Season 1, Episode
14 - This week, a show four years in the
making. Matt shares four different sours that he brewed in 2010,
along with a final blend of the four beers.
This week on the show, we’re going “back in time”, so to speak. We
recorded this episode back in June with Denise Ratfield,
but it never made it to the interwebs. Well, it’s finally here, and
it’s pretty great.
We kick the show off with two stellar beers from Jester King Brewery out Austin, Texas. The
first beer on deck is a farmhouse ale called El
Cedro, made with Citra hops, aged on Spanish cedar
spirals, and bottle conditioned with brettanomyces.
The next beer on deck was brought to us by Andrew Bell, Matt’s
co-worker at The Bruery, who purchased it at Jester King during one
of his recent trips to Texas. Nocturn
Chrysalis is an oak-aged sour ale made with Marion
blackberries from the state of Oregon. This is a rather remarkable
beer—almost akin to eating fresh pie. Even though it’s made with
blackberries, dark cherry notes are present in the beer, and they
blend nicely with the tart and sweet characteristics.
Feature: Homebrew – Matt’s
The last half of the show was very exciting for us. Back in 2010,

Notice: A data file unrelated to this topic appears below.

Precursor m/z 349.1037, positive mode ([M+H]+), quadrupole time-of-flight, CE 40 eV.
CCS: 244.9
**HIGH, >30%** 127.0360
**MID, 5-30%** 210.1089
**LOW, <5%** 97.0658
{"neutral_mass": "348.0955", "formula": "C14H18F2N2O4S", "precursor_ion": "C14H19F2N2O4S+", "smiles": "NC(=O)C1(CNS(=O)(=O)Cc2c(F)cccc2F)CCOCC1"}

Matt made 10 gallons of wort and split it up into 2.5 gallon
carboys, all of which were destined to become different sour ales
that were to be blended to make one final sour. Doing something
like this is quite ambitious, and takes time and patience. These
beer are evidence that time and patience really do payoff when it
comes to homebrewing.
Three of the four ales were soured with different strains and
blends of bacteria from different yeast providers, White Labs,
Wyeast, and East Coast Yeast. The fourth (and best of the bunch)
ale was inoculated with dregs from different bottles of commercial
sour ales that were all pitched into a yeast starter.
Matt talks about the entire process from brewing to blending while
we discuss the different qualities in each of the beers, and then
share our thoughts on the final blend.
See you next week! Make some sours! …and be patient.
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